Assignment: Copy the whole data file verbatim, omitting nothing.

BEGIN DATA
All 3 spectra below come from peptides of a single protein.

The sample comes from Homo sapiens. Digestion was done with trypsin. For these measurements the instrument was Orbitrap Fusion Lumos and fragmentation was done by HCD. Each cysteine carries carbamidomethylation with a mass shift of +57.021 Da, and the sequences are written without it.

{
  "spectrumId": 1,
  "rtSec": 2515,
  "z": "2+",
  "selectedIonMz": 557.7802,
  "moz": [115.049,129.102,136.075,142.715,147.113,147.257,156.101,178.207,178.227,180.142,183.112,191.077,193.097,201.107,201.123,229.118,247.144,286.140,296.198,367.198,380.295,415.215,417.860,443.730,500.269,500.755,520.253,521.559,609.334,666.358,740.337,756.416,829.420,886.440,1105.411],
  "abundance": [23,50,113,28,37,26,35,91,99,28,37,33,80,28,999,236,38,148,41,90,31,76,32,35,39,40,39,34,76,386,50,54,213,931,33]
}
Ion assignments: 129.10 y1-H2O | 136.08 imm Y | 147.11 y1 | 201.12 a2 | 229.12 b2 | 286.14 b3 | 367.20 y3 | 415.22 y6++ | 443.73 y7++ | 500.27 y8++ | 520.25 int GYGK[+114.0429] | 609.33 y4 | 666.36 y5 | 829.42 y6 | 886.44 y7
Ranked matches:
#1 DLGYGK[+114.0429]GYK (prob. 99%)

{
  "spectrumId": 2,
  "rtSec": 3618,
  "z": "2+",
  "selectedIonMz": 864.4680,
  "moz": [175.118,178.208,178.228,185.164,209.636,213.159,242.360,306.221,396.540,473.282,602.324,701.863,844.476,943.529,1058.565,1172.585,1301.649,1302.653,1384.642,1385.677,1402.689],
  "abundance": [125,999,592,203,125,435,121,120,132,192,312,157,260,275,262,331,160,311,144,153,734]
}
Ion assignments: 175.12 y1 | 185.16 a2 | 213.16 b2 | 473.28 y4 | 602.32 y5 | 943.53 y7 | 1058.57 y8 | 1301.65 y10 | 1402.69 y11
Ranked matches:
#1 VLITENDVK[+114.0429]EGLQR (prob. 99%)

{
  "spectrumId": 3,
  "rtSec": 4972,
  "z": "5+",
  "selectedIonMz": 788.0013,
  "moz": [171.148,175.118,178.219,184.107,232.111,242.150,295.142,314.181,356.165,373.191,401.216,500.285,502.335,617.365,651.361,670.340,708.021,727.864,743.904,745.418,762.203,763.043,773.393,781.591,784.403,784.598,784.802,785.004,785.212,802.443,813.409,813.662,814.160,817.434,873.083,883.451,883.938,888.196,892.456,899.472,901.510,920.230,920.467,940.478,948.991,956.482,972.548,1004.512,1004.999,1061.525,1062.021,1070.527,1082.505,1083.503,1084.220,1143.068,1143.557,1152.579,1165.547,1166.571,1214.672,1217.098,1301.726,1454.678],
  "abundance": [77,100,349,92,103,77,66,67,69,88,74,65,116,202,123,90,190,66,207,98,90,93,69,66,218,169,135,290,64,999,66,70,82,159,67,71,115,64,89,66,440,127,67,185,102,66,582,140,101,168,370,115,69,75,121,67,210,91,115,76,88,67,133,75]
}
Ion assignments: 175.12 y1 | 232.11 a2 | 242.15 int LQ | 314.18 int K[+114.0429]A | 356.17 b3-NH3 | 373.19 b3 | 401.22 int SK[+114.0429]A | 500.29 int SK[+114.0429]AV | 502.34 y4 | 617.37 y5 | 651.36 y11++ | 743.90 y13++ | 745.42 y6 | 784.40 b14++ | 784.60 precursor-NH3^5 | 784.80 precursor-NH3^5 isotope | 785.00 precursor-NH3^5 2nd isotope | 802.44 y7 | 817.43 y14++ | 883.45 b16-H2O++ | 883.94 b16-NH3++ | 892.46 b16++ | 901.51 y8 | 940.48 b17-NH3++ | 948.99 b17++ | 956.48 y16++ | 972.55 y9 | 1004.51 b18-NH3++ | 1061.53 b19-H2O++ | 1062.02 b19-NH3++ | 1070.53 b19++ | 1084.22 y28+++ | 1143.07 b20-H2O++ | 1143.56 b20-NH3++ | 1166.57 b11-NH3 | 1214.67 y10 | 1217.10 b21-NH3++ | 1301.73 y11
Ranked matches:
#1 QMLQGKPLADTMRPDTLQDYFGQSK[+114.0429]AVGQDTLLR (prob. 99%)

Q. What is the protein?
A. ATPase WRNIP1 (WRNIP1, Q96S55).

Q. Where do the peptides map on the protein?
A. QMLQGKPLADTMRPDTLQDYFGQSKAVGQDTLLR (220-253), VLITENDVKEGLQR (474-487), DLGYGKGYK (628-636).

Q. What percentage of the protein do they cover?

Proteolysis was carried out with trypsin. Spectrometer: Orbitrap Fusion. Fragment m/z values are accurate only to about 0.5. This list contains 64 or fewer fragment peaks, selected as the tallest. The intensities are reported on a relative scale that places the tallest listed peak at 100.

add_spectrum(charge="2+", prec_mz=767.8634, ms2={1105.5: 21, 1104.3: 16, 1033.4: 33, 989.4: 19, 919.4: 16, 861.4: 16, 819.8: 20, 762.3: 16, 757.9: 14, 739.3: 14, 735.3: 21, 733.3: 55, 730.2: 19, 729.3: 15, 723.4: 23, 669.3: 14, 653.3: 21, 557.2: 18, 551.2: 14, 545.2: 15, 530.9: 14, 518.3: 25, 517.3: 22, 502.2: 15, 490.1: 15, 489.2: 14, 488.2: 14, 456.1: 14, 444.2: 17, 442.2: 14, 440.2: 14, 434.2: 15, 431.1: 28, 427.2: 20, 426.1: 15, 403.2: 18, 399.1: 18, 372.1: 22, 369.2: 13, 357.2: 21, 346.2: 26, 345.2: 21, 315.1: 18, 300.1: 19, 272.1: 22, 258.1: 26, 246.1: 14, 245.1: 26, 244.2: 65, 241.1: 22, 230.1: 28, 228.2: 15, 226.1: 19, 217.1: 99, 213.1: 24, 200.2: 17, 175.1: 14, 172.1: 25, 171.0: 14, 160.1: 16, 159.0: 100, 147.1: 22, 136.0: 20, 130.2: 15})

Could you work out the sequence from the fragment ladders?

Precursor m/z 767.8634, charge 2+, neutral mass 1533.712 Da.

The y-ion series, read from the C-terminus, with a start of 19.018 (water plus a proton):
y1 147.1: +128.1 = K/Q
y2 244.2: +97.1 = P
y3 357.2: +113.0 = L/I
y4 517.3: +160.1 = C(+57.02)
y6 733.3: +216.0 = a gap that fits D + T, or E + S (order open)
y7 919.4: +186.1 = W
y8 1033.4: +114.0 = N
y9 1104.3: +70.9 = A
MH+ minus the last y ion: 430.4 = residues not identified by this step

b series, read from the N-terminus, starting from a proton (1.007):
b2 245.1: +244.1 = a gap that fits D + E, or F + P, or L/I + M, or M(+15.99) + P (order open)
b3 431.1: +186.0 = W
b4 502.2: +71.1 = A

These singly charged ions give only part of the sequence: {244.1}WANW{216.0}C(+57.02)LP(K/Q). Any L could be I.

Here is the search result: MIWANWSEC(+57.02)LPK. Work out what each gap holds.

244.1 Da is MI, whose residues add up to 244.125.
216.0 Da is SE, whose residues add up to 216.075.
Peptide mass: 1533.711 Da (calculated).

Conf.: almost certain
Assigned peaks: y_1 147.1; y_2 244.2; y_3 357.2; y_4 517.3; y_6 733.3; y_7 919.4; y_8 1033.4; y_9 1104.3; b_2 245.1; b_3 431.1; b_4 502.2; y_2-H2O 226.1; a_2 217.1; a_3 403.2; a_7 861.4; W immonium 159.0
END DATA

All 3 spectra below come from peptides of a single protein.

The sample comes from Homo sapiens. Digestion was done with trypsin. For these measurements the instrument was Orbitrap Fusion Lumos and fragmentation was done by HCD. Each cysteine carries carbamidomethylation with a mass shift of +57.021 Da, and the sequences are written without it.

{
  "spectrumId": 1,
  "rtSec": 2515,
  "z": "2+",
  "selectedIonMz": 557.7802,
  "moz": [115.049,129.102,136.075,142.715,147.113,147.257,156.101,178.207,178.227,180.142,183.112,191.077,193.097,201.107,201.123,229.118,247.144,286.140,296.198,367.198,380.295,415.215,417.860,443.730,500.269,500.755,520.253,521.559,609.334,666.358,740.337,756.416,829.420,886.440,1105.411],
  "abundance": [23,50,113,28,37,26,35,91,99,28,37,33,80,28,999,236,38,148,41,90,31,76,32,35,39,40,39,34,76,386,50,54,213,931,33]
}
Ion assignments: 129.10 y1-H2O | 136.08 imm Y | 147.11 y1 | 201.12 a2 | 229.12 b2 | 286.14 b3 | 367.20 y3 | 415.22 y6++ | 443.73 y7++ | 500.27 y8++ | 520.25 int GYGK[+114.0429] | 609.33 y4 | 666.36 y5 | 829.42 y6 | 886.44 y7
Ranked matches:
#1 DLGYGK[+114.0429]GYK (prob. 99%)

{
  "spectrumId": 2,
  "rtSec": 3618,
  "z": "2+",
  "selectedIonMz": 864.4680,
  "moz": [175.118,178.208,178.228,185.164,209.636,213.159,242.360,306.221,396.540,473.282,602.324,701.863,844.476,943.529,1058.565,1172.585,1301.649,1302.653,1384.642,1385.677,1402.689],
  "abundance": [125,999,592,203,125,435,121,120,132,192,312,157,260,275,262,331,160,311,144,153,734]
}
Ion assignments: 175.12 y1 | 185.16 a2 | 213.16 b2 | 473.28 y4 | 602.32 y5 | 943.53 y7 | 1058.57 y8 | 1301.65 y10 | 1402.69 y11
Ranked matches:
#1 VLITENDVK[+114.0429]EGLQR (prob. 99%)

{
  "spectrumId": 3,
  "rtSec": 4972,
  "z": "5+",
  "selectedIonMz": 788.0013,
  "moz": [171.148,175.118,178.219,184.107,232.111,242.150,295.142,314.181,356.165,373.191,401.216,500.285,502.335,617.365,651.361,670.340,708.021,727.864,743.904,745.418,762.203,763.043,773.393,781.591,784.403,784.598,784.802,785.004,785.212,802.443,813.409,813.662,814.160,817.434,873.083,883.451,883.938,888.196,892.456,899.472,901.510,920.230,920.467,940.478,948.991,956.482,972.548,1004.512,1004.999,1061.525,1062.021,1070.527,1082.505,1083.503,1084.220,1143.068,1143.557,1152.579,1165.547,1166.571,1214.672,1217.098,1301.726,1454.678],
  "abundance": [77,100,349,92,103,77,66,67,69,88,74,65,116,202,123,90,190,66,207,98,90,93,69,66,218,169,135,290,64,999,66,70,82,159,67,71,115,64,89,66,440,127,67,185,102,66,582,140,101,168,370,115,69,75,121,67,210,91,115,76,88,67,133,75]
}
Ion assignments: 175.12 y1 | 232.11 a2 | 242.15 int LQ | 314.18 int K[+114.0429]A | 356.17 b3-NH3 | 373.19 b3 | 401.22 int SK[+114.0429]A | 500.29 int SK[+114.0429]AV | 502.34 y4 | 617.37 y5 | 651.36 y11++ | 743.90 y13++ | 745.42 y6 | 784.40 b14++ | 784.60 precursor-NH3^5 | 784.80 precursor-NH3^5 isotope | 785.00 precursor-NH3^5 2nd isotope | 802.44 y7 | 817.43 y14++ | 883.45 b16-H2O++ | 883.94 b16-NH3++ | 892.46 b16++ | 901.51 y8 | 940.48 b17-NH3++ | 948.99 b17++ | 956.48 y16++ | 972.55 y9 | 1004.51 b18-NH3++ | 1061.53 b19-H2O++ | 1062.02 b19-NH3++ | 1070.53 b19++ | 1084.22 y28+++ | 1143.07 b20-H2O++ | 1143.56 b20-NH3++ | 1166.57 b11-NH3 | 1214.67 y10 | 1217.10 b21-NH3++ | 1301.73 y11
Ranked matches:
#1 QMLQGKPLADTMRPDTLQDYFGQSK[+114.0429]AVGQDTLLR (prob. 99%)

Q. What is the protein?
A. ATPase WRNIP1 (WRNIP1, Q96S55).

Q. Where do the peptides map on the protein?
A. QMLQGKPLADTMRPDTLQDYFGQSKAVGQDTLLR (220-253), VLITENDVKEGLQR (474-487), DLGYGKGYK (628-636).

Q. What percentage of the protein do they cover?

Proteolysis was carried out with trypsin. Spectrometer: Orbitrap Fusion. Fragment m/z values are accurate only to about 0.5. This list contains 64 or fewer fragment peaks, selected as the tallest. The intensities are reported on a relative scale that places the tallest listed peak at 100.

add_spectrum(charge="2+", prec_mz=767.8634, ms2={1105.5: 21, 1104.3: 16, 1033.4: 33, 989.4: 19, 919.4: 16, 861.4: 16, 819.8: 20, 762.3: 16, 757.9: 14, 739.3: 14, 735.3: 21, 733.3: 55, 730.2: 19, 729.3: 15, 723.4: 23, 669.3: 14, 653.3: 21, 557.2: 18, 551.2: 14, 545.2: 15, 530.9: 14, 518.3: 25, 517.3: 22, 502.2: 15, 490.1: 15, 489.2: 14, 488.2: 14, 456.1: 14, 444.2: 17, 442.2: 14, 440.2: 14, 434.2: 15, 431.1: 28, 427.2: 20, 426.1: 15, 403.2: 18, 399.1: 18, 372.1: 22, 369.2: 13, 357.2: 21, 346.2: 26, 345.2: 21, 315.1: 18, 300.1: 19, 272.1: 22, 258.1: 26, 246.1: 14, 245.1: 26, 244.2: 65, 241.1: 22, 230.1: 28, 228.2: 15, 226.1: 19, 217.1: 99, 213.1: 24, 200.2: 17, 175.1: 14, 172.1: 25, 171.0: 14, 160.1: 16, 159.0: 100, 147.1: 22, 136.0: 20, 130.2: 15})

Could you work out the sequence from the fragment ladders?

Precursor m/z 767.8634, charge 2+, neutral mass 1533.712 Da.

The y-ion series, read from the C-terminus, with a start of 19.018 (water plus a proton):
y1 147.1: +128.1 = K/Q
y2 244.2: +97.1 = P
y3 357.2: +113.0 = L/I
y4 517.3: +160.1 = C(+57.02)
y6 733.3: +216.0 = a gap that fits D + T, or E + S (order open)
y7 919.4: +186.1 = W
y8 1033.4: +114.0 = N
y9 1104.3: +70.9 = A
MH+ minus the last y ion: 430.4 = residues not identified by this step

b series, read from the N-terminus, starting from a proton (1.007):
b2 245.1: +244.1 = a gap that fits D + E, or F + P, or L/I + M, or M(+15.99) + P (order open)
b3 431.1: +186.0 = W
b4 502.2: +71.1 = A

These singly charged ions give only part of the sequence: {244.1}WANW{216.0}C(+57.02)LP(K/Q). Any L could be I.

Here is the search result: MIWANWSEC(+57.02)LPK. Work out what each gap holds.

244.1 Da is MI, whose residues add up to 244.125.
216.0 Da is SE, whose residues add up to 216.075.
Peptide mass: 1533.711 Da (calculated).

Conf.: almost certain
Assigned peaks: y_1 147.1; y_2 244.2; y_3 357.2; y_4 517.3; y_6 733.3; y_7 919.4; y_8 1033.4; y_9 1104.3; b_2 245.1; b_3 431.1; b_4 502.2; y_2-H2O 226.1; a_2 217.1; a_3 403.2; a_7 861.4; W immonium 159.0